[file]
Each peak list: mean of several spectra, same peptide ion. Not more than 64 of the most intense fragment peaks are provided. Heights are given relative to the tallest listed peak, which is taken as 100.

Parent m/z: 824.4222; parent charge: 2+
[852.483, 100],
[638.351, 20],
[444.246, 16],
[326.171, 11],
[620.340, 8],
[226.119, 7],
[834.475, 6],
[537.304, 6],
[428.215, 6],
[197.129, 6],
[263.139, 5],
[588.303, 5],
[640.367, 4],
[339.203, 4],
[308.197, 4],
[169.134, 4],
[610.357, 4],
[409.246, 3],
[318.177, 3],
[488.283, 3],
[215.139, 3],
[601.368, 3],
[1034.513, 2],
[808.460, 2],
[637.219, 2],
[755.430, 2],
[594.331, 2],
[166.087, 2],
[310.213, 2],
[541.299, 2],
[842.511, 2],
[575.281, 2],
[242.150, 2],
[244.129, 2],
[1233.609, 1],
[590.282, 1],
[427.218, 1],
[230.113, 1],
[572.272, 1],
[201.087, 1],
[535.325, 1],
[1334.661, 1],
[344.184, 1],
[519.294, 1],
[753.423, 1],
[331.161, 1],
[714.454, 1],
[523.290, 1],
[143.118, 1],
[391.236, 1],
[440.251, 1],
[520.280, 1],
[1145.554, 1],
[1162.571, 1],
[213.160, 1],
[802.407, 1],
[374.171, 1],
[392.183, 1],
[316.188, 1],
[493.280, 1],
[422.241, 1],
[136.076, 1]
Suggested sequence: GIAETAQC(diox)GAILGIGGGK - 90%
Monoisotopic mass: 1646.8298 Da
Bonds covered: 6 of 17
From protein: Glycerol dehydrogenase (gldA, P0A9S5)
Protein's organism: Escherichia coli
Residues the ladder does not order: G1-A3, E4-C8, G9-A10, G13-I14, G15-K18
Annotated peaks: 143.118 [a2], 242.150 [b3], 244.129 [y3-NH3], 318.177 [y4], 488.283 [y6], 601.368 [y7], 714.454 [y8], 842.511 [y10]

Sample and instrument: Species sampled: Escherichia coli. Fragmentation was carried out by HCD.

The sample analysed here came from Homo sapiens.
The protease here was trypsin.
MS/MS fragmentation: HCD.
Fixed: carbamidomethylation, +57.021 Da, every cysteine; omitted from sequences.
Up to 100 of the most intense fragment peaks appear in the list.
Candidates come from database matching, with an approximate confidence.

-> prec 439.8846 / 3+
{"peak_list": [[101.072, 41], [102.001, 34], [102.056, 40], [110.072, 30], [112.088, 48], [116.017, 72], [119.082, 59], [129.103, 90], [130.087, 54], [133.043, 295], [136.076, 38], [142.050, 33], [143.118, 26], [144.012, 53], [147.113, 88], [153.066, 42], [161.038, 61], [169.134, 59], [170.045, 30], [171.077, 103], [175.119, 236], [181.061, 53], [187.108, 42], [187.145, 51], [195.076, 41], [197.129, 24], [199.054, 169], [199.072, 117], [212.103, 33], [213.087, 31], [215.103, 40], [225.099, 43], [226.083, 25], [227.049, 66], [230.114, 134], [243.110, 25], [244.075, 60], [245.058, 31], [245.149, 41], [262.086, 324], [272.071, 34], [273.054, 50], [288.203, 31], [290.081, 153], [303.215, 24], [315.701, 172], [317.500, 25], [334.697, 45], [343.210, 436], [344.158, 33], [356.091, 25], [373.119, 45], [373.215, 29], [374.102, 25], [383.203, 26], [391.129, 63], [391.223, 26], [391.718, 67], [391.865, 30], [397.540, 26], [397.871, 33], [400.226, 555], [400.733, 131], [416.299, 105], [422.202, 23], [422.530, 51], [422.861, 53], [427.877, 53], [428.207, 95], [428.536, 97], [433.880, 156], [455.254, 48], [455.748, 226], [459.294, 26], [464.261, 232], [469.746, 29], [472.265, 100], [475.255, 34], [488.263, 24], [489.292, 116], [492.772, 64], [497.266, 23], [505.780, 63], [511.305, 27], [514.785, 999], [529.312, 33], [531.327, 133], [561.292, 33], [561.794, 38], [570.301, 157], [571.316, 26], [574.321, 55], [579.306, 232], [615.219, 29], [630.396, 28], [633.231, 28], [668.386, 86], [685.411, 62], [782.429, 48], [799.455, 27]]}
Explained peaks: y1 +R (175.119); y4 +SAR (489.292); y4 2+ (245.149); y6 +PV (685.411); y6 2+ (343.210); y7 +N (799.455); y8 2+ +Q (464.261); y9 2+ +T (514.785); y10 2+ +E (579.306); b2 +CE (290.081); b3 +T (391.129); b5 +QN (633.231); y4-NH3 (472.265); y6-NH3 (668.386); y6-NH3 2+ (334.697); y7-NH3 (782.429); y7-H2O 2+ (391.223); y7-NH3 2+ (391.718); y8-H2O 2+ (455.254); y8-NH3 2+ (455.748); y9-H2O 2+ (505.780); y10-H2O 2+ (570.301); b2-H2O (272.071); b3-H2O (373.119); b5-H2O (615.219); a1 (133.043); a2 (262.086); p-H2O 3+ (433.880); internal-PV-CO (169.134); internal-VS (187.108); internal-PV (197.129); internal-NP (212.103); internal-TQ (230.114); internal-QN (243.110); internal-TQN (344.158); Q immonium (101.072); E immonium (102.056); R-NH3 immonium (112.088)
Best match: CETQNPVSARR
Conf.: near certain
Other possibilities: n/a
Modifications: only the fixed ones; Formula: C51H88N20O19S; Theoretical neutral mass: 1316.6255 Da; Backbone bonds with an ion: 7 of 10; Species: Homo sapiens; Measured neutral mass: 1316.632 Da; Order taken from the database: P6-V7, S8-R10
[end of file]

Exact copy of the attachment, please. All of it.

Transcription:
Each peak list: mean of several spectra, same peptide ion. Not more than 64 of the most intense fragment peaks are provided. Heights are given relative to the tallest listed peak, which is taken as 100.

Parent m/z: 824.4222; parent charge: 2+
[852.483, 100],
[638.351, 20],
[444.246, 16],
[326.171, 11],
[620.340, 8],
[226.119, 7],
[834.475, 6],
[537.304, 6],
[428.215, 6],
[197.129, 6],
[263.139, 5],
[588.303, 5],
[640.367, 4],
[339.203, 4],
[308.197, 4],
[169.134, 4],
[610.357, 4],
[409.246, 3],
[318.177, 3],
[488.283, 3],
[215.139, 3],
[601.368, 3],
[1034.513, 2],
[808.460, 2],
[637.219, 2],
[755.430, 2],
[594.331, 2],
[166.087, 2],
[310.213, 2],
[541.299, 2],
[842.511, 2],
[575.281, 2],
[242.150, 2],
[244.129, 2],
[1233.609, 1],
[590.282, 1],
[427.218, 1],
[230.113, 1],
[572.272, 1],
[201.087, 1],
[535.325, 1],
[1334.661, 1],
[344.184, 1],
[519.294, 1],
[753.423, 1],
[331.161, 1],
[714.454, 1],
[523.290, 1],
[143.118, 1],
[391.236, 1],
[440.251, 1],
[520.280, 1],
[1145.554, 1],
[1162.571, 1],
[213.160, 1],
[802.407, 1],
[374.171, 1],
[392.183, 1],
[316.188, 1],
[493.280, 1],
[422.241, 1],
[136.076, 1]
Suggested sequence: GIAETAQC(diox)GAILGIGGGK - 90%
Monoisotopic mass: 1646.8298 Da
Bonds covered: 6 of 17
From protein: Glycerol dehydrogenase (gldA, P0A9S5)
Protein's organism: Escherichia coli
Residues the ladder does not order: G1-A3, E4-C8, G9-A10, G13-I14, G15-K18
Annotated peaks: 143.118 [a2], 242.150 [b3], 244.129 [y3-NH3], 318.177 [y4], 488.283 [y6], 601.368 [y7], 714.454 [y8], 842.511 [y10]

Sample and instrument: Species sampled: Escherichia coli. Fragmentation was carried out by HCD.

The sample analysed here came from Homo sapiens.
The protease here was trypsin.
MS/MS fragmentation: HCD.
Fixed: carbamidomethylation, +57.021 Da, every cysteine; omitted from sequences.
Up to 100 of the most intense fragment peaks appear in the list.
Candidates come from database matching, with an approximate confidence.

-> prec 439.8846 / 3+
{"peak_list": [[101.072, 41], [102.001, 34], [102.056, 40], [110.072, 30], [112.088, 48], [116.017, 72], [119.082, 59], [129.103, 90], [130.087, 54], [133.043, 295], [136.076, 38], [142.050, 33], [143.118, 26], [144.012, 53], [147.113, 88], [153.066, 42], [161.038, 61], [169.134, 59], [170.045, 30], [171.077, 103], [175.119, 236], [181.061, 53], [187.108, 42], [187.145, 51], [195.076, 41], [197.129, 24], [199.054, 169], [199.072, 117], [212.103, 33], [213.087, 31], [215.103, 40], [225.099, 43], [226.083, 25], [227.049, 66], [230.114, 134], [243.110, 25], [244.075, 60], [245.058, 31], [245.149, 41], [262.086, 324], [272.071, 34], [273.054, 50], [288.203, 31], [290.081, 153], [303.215, 24], [315.701, 172], [317.500, 25], [334.697, 45], [343.210, 436], [344.158, 33], [356.091, 25], [373.119, 45], [373.215, 29], [374.102, 25], [383.203, 26], [391.129, 63], [391.223, 26], [391.718, 67], [391.865, 30], [397.540, 26], [397.871, 33], [400.226, 555], [400.733, 131], [416.299, 105], [422.202, 23], [422.530, 51], [422.861, 53], [427.877, 53], [428.207, 95], [428.536, 97], [433.880, 156], [455.254, 48], [455.748, 226], [459.294, 26], [464.261, 232], [469.746, 29], [472.265, 100], [475.255, 34], [488.263, 24], [489.292, 116], [492.772, 64], [497.266, 23], [505.780, 63], [511.305, 27], [514.785, 999], [529.312, 33], [531.327, 133], [561.292, 33], [561.794, 38], [570.301, 157], [571.316, 26], [574.321, 55], [579.306, 232], [615.219, 29], [630.396, 28], [633.231, 28], [668.386, 86], [685.411, 62], [782.429, 48], [799.455, 27]]}
Explained peaks: y1 +R (175.119); y4 +SAR (489.292); y4 2+ (245.149); y6 +PV (685.411); y6 2+ (343.210); y7 +N (799.455); y8 2+ +Q (464.261); y9 2+ +T (514.785); y10 2+ +E (579.306); b2 +CE (290.081); b3 +T (391.129); b5 +QN (633.231); y4-NH3 (472.265); y6-NH3 (668.386); y6-NH3 2+ (334.697); y7-NH3 (782.429); y7-H2O 2+ (391.223); y7-NH3 2+ (391.718); y8-H2O 2+ (455.254); y8-NH3 2+ (455.748); y9-H2O 2+ (505.780); y10-H2O 2+ (570.301); b2-H2O (272.071); b3-H2O (373.119); b5-H2O (615.219); a1 (133.043); a2 (262.086); p-H2O 3+ (433.880); internal-PV-CO (169.134); internal-VS (187.108); internal-PV (197.129); internal-NP (212.103); internal-TQ (230.114); internal-QN (243.110); internal-TQN (344.158); Q immonium (101.072); E immonium (102.056); R-NH3 immonium (112.088)
Best match: CETQNPVSARR
Conf.: near certain
Other possibilities: n/a
Modifications: only the fixed ones; Formula: C51H88N20O19S; Theoretical neutral mass: 1316.6255 Da; Backbone bonds with an ion: 7 of 10; Species: Homo sapiens; Measured neutral mass: 1316.632 Da; Order taken from the database: P6-V7, S8-R10